2 (10)   |    (2) 0
     1  (11)  | ->(1)Anode
       d.p. (12)
 
()=Pin# Bottom View 
        Top Of Number
     6       (6)       6
     7   (5)  ^   (7)  5
     8 (4)   /|\   (8) 4
     9 (3)  IN-12B (9) 3
     0 (2)    |   (10) 2
   Anode(1)<- |  (11)  1
            (12)d.p.

()=Pin# Bottom View 
         d.p.(12)
     1  (11)  | ->(1)Anode
     2 (10)   |    (2) 0
     3 (9)  IN-12B (3) 9
     4 (8)   \|/   (4) 8
     5  (7)   v   (5)  7
     6       (6)       6
        Top Of Number
------------------------------------
IN-2
IN-2 Number sequence Front to Back
3 8 4 7 9 5 2 0 6 1

()=Pin# Top View 
        Top Of Number
    7        (7)        7
    8    (6)  ^   (6)   6 
    9  (5)   /|\   (5)  5
    0 (4)     |     (4) 4
Anode  (11) IN-2   (3)  3
       Bump   |  (2)    2
             (1)        1

()=Pin# Bottom View 
        Top Of Number
    7        (7)        7
    6    (6)  ^   (8)   8 
    5  (5)   /|\   (9)  9
    4 (4)     |    (10) 0
    3  (3)  IN-2  (11)  Anode
    2    (2)  |   Bump
    1        (1)

()=Pin# Bottom View 
             (1)        1
       Bump   |  (2)    2
  Anode(11) IN-2   (3)  3
    0 (10)    |     (4) 4
    9  (9)   \|/   (5)  5
    8    (8)  v  (6)    6
    7        (7)        7
        Top Of Number
------------------------------------
redrok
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RyanHammond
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Posted: 17 April 2018 at 11:42am | IP Logged Quote RyanHammond

Hello, this is a pretty cool project. I am hoping you are willing to share the time clock code. I am working on something similar, not using nixie tubes, but using shift registers to drive regular common anode 7 segment leds for a clock. Your ideas would be of great help. Learning lots on this forum and the micromite is a great tool. I am somewhat amazed that this isn't as widely known as it deserves to be. Thank you for your help.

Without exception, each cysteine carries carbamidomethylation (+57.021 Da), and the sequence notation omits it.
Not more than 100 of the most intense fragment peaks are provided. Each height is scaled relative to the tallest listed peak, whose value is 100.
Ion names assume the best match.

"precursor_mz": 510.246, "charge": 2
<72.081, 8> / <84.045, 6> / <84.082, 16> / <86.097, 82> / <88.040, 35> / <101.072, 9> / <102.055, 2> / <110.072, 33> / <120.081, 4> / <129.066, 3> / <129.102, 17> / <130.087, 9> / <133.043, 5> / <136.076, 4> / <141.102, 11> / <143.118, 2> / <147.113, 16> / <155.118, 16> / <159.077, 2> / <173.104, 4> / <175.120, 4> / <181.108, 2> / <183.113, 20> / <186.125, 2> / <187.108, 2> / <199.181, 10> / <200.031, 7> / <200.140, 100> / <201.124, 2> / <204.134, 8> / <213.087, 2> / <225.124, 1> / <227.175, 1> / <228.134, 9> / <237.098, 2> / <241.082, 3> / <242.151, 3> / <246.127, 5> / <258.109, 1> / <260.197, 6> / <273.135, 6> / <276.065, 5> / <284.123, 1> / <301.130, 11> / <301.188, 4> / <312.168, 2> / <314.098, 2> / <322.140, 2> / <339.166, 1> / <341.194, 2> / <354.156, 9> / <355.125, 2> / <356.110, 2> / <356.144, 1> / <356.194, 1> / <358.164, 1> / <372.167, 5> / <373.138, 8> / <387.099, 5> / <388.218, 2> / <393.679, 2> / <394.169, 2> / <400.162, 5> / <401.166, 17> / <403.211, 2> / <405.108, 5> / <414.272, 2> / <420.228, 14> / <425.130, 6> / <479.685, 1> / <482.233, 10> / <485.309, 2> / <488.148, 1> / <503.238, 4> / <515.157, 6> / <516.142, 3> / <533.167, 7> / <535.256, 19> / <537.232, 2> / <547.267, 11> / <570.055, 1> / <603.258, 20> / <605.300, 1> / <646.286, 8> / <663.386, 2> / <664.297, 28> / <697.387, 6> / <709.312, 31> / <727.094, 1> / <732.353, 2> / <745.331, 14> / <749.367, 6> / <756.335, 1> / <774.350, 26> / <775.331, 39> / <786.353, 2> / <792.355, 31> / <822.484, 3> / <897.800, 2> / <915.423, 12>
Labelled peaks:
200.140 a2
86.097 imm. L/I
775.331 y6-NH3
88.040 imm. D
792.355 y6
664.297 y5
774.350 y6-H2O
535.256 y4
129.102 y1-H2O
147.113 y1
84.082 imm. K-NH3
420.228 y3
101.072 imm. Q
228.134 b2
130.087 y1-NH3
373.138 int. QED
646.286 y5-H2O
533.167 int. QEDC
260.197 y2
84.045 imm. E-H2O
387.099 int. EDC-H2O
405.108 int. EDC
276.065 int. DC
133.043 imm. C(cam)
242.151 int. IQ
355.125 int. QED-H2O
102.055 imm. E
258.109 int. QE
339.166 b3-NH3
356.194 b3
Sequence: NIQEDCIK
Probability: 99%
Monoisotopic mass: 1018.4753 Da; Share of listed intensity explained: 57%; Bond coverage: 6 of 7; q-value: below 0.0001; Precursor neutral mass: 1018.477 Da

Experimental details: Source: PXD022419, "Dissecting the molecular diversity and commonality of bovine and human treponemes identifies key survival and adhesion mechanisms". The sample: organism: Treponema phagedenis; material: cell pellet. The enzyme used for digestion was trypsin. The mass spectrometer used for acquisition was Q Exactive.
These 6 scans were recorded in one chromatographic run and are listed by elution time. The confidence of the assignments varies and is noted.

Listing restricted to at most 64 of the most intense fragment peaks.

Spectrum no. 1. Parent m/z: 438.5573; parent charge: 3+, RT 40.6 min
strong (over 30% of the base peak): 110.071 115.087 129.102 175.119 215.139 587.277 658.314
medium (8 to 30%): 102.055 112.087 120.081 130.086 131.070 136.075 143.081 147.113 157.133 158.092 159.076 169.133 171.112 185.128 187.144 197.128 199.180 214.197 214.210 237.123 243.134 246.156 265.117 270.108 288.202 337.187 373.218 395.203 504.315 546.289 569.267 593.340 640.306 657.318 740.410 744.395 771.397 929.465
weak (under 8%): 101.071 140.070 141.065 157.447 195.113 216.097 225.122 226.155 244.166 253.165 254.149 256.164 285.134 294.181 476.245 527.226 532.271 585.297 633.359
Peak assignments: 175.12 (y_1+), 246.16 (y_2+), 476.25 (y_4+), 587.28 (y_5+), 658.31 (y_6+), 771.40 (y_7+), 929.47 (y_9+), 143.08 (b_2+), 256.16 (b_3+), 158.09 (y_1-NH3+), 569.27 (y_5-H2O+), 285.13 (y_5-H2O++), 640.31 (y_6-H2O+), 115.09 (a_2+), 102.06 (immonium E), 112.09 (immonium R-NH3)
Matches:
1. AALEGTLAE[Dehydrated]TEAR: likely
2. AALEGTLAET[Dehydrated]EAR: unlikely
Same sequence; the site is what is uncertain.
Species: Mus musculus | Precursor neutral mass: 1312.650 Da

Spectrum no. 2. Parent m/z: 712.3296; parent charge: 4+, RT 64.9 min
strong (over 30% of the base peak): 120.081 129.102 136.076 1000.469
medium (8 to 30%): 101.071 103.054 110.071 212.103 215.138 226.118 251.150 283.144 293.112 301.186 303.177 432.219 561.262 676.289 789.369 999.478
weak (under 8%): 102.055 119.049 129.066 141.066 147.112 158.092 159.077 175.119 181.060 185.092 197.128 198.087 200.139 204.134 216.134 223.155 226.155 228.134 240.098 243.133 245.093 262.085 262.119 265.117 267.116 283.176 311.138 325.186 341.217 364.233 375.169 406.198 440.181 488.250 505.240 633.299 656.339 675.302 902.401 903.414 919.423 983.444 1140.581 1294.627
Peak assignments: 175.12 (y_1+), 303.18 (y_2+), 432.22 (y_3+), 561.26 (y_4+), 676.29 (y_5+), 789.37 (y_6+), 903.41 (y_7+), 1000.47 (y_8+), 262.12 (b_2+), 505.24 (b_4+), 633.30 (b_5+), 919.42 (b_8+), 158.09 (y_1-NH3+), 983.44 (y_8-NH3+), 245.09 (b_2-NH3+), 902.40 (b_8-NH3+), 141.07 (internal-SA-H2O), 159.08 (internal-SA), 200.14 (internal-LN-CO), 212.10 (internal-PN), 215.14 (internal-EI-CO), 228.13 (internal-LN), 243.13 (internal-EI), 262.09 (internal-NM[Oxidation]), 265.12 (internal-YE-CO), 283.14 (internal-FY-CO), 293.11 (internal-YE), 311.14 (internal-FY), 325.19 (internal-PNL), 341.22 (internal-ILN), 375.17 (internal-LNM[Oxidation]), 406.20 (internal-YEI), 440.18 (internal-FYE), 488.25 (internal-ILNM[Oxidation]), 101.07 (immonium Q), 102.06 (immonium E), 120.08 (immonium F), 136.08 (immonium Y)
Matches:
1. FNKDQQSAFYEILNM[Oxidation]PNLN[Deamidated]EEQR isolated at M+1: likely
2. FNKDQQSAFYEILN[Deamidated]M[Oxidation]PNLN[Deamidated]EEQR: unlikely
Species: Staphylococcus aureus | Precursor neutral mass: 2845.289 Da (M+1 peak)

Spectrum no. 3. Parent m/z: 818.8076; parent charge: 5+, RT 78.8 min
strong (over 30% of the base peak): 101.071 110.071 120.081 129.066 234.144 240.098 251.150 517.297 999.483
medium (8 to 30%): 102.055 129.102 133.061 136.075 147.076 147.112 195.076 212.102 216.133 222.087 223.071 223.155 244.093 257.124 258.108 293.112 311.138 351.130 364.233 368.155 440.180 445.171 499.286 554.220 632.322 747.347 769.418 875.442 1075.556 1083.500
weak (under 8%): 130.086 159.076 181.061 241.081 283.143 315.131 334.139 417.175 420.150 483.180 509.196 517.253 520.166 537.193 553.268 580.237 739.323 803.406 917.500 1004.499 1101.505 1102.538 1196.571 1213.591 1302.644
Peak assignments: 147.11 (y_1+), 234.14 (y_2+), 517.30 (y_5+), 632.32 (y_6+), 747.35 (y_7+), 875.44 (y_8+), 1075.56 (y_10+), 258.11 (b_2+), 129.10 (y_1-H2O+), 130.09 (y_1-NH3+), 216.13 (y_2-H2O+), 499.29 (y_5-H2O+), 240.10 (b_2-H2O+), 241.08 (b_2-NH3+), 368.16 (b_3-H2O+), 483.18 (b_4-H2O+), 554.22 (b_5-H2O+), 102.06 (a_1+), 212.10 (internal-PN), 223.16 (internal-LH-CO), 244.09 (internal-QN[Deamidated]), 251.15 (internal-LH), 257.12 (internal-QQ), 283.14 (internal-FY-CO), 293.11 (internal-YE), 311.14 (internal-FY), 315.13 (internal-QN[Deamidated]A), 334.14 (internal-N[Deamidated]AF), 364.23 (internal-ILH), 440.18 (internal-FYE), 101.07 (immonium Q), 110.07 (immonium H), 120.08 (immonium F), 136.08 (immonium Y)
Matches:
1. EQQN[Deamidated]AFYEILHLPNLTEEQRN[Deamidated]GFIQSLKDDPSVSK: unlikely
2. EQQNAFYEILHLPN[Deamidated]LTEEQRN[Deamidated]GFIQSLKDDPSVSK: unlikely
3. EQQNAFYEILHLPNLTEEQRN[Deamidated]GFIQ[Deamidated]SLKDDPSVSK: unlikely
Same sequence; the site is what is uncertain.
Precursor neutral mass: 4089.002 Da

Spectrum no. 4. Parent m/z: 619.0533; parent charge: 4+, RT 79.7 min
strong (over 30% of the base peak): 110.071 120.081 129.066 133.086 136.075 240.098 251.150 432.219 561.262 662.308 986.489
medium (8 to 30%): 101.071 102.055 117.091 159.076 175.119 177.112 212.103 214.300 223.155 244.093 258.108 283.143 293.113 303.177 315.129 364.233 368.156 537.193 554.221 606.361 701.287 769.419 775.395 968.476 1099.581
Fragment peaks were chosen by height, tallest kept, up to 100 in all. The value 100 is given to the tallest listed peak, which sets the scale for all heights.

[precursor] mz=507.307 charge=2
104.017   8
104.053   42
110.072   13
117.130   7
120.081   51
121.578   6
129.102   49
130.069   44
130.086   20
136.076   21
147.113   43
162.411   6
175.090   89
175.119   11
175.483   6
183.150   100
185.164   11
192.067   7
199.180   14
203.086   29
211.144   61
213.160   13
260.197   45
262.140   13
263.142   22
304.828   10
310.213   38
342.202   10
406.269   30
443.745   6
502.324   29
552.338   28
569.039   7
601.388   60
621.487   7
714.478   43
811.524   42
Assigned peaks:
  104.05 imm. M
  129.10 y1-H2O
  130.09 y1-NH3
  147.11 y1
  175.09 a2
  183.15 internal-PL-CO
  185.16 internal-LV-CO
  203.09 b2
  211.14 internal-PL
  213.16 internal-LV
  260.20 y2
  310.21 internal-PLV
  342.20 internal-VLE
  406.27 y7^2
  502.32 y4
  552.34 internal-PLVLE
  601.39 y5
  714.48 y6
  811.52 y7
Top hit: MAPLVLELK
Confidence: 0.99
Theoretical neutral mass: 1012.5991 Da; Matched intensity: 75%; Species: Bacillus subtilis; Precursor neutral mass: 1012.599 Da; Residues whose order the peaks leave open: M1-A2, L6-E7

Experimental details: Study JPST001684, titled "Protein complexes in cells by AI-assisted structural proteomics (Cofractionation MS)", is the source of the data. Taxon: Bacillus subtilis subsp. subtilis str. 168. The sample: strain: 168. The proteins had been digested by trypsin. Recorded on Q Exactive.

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TassyJim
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Posted: 27 April 2018 at 3:53pm | IP Logged Quote TassyJim

Saw this in an "antique" shop today.



It's still on the shelf it you are interested. The price is over the top - $1750.00 Beside it is a fake (or butchered) radio with an old digital clock planted in the center.

Jim

Edited by TassyJim on 27 April 2018 at 3:54pm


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RyanHammond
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Posted: 28 April 2018 at 12:00pm | IP Logged Quote RyanHammond

Has there been any progress on your project matherp? Dying to see the end game here. This is beyond cool!!!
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CaptainBoing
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Posted: 06 May 2018 at 5:27pm | IP Logged Quote CaptainBoing

just seen this...

https://www.youtube.com/watch?v=ge_9CNiZZ_A

Edited by CaptainBoing on 06 May 2018 at 5:28pm